27 January 2014

Poem of the Week 2014/5

Naturally the Foundation Will Bear Your Expenses

Hurrying to catch my Comet
     One dark November day,
Which soon would snatch me from it
     To the sunshine of Bombay,
I pondered pages Berkeley
     Not three weeks since had heard,
Perceiving Chatto darkly
     Through the mirror of the Third.

Crowds, colourless and careworn,
     Had made my taxi late,
Yet not till I was airborne
     Did I recall the date –
That day when Queen and Minister
     And Band of Guards and all
Still act their solemn-sinister
     Wreath-rubbish in Whitehall.

It used to make me throw up,
     These mawkish nursery games:
O when will England grow up?
     – But I outsoar the Thames,
And dwindle off down Auster
     To greet Professor Lal
(He once met Morgan Forster),
     My contact and my pal.

Philip Larkin

This strikes me as lesser Larkin, but it has always amused me for a couple of reasons which I'll get to in a moment. What struck me when I re-read it before typing it here, and what I had not remembered, is how dense it is with references that need some explanation (for some of which I have relied on Archie Burnett, editor and annotator of The Complete Poems of Philip Larkin, from which I took this poem). The speaker is at the intersection of two different worlds, and makes references to both, casually and knowingly.

There's the social/political world of Great Britain: the "Comet" is a type of jet, the "dark November day" turns out to be the 11th, what used to be called Armistice Day, commemorating the end of World War I, when the Queen and other representatives of Britain's military and political establishment lay wreaths honoring the British war dead at the Cenotaph in Whitehall, the area of London where most government offices are located. "Auster" is the south wind, hence the direction in which the speaker is traveling: towards warmth and light, away from the grayness and conformity he perceives in London.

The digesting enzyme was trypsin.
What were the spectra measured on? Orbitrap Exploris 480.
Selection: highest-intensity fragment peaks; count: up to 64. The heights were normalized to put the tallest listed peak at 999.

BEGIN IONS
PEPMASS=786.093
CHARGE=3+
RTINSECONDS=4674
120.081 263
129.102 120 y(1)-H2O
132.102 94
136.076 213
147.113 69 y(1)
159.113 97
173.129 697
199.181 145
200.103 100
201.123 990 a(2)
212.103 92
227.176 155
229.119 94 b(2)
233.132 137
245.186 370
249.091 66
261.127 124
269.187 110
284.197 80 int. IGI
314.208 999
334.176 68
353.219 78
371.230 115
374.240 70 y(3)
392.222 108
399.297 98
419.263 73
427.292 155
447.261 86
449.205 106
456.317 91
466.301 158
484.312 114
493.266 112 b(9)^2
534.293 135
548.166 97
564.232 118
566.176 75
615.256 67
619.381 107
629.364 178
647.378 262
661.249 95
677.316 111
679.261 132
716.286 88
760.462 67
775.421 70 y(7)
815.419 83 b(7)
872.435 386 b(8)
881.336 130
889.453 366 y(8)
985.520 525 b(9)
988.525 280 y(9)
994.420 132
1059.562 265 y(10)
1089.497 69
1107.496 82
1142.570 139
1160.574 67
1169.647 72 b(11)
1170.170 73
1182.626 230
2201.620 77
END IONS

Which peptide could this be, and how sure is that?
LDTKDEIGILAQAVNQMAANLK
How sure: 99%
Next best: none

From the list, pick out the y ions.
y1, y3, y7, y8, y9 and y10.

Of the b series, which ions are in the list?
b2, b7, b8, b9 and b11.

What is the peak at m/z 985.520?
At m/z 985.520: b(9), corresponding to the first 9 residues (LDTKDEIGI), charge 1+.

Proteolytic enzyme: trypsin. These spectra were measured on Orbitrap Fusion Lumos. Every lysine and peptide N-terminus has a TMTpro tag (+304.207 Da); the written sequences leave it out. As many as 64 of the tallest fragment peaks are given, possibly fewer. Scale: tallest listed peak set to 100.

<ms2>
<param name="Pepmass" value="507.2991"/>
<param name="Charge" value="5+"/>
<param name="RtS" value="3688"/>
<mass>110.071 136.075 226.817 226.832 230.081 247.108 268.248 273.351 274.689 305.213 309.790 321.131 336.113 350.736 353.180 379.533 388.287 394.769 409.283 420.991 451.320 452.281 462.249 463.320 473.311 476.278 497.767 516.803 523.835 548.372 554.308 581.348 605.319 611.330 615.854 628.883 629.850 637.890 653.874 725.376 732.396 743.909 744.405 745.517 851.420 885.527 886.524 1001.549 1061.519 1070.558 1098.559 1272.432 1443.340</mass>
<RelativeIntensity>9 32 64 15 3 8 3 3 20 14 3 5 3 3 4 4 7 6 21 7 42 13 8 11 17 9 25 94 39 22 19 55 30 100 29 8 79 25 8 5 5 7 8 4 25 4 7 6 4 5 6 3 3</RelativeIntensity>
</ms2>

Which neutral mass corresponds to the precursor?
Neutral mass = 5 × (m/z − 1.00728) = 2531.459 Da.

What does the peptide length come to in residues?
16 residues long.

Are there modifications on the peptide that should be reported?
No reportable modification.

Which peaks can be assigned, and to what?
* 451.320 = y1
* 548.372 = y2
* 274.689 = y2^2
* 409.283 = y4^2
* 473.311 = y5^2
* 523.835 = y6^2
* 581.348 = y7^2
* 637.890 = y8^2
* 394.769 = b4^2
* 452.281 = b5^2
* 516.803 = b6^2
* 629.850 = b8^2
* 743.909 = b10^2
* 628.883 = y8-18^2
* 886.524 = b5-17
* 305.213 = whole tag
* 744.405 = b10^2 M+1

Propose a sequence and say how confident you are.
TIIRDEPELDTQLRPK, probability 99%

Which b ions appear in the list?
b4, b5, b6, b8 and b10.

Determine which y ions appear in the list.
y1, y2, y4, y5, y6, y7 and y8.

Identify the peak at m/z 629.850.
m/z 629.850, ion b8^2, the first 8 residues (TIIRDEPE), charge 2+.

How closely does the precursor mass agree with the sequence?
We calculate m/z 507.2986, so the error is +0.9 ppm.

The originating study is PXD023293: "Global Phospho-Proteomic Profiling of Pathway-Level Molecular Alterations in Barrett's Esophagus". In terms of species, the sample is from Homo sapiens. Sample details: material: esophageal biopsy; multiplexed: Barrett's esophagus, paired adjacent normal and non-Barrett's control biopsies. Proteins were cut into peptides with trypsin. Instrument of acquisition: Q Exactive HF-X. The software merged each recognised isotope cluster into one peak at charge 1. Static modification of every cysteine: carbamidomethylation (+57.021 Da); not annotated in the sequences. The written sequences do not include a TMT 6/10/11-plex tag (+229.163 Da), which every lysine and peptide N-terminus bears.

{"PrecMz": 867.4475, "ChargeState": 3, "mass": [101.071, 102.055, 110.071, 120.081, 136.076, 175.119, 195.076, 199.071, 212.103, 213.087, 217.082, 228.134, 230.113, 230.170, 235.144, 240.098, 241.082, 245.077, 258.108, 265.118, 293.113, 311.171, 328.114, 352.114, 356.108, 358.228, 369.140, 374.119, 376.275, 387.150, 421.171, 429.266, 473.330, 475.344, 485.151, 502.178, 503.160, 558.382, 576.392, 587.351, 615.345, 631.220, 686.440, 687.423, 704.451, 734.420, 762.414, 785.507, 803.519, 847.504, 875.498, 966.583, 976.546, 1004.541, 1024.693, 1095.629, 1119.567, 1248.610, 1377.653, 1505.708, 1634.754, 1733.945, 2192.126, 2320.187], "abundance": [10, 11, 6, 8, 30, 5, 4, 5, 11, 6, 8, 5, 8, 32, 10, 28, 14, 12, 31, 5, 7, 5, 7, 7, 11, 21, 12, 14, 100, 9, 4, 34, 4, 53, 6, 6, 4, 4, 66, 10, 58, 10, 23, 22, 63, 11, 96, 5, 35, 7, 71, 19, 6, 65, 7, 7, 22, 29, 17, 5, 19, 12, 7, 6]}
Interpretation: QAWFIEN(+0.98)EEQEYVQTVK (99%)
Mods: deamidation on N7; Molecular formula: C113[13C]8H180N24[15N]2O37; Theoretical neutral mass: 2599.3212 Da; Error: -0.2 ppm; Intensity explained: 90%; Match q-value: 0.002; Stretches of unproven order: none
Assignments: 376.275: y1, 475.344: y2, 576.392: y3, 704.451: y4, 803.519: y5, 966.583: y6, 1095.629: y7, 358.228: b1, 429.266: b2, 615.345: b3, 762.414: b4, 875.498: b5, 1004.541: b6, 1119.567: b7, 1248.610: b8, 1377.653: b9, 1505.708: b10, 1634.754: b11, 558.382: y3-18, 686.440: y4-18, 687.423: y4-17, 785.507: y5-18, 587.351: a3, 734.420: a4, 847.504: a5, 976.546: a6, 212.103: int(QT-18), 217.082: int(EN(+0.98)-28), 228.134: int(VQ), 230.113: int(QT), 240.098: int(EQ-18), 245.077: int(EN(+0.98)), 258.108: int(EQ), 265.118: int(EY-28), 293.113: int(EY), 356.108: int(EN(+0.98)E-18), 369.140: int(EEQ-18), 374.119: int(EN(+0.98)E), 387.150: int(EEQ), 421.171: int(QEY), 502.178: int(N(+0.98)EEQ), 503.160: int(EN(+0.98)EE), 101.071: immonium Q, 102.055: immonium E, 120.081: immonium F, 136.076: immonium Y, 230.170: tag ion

There's also the more global cultural world, which is larger than any individual country, and which the speaker clearly prefers: he has recently been to California ("Berkeley" is the University of California at Berkeley) and is on his way to Bombay. He has his eye on "Chatto" (the publishing house Chatto & Windus) and "the Third" (Radio 3, the BBC radio network devoted to higher culture), and can tie them together with an apt and witty reference to 1 Corinthians ("for now we see as through a glass, darkly"; surely this speaker knows these lines for their literary fame, and not in the same way as might the more piously inclined members of the "colourless and careworn" crowd). He refers excitedly, and by the name used by friends and family, to "Morgan" Forster, better known to us as the novelist E M Forster.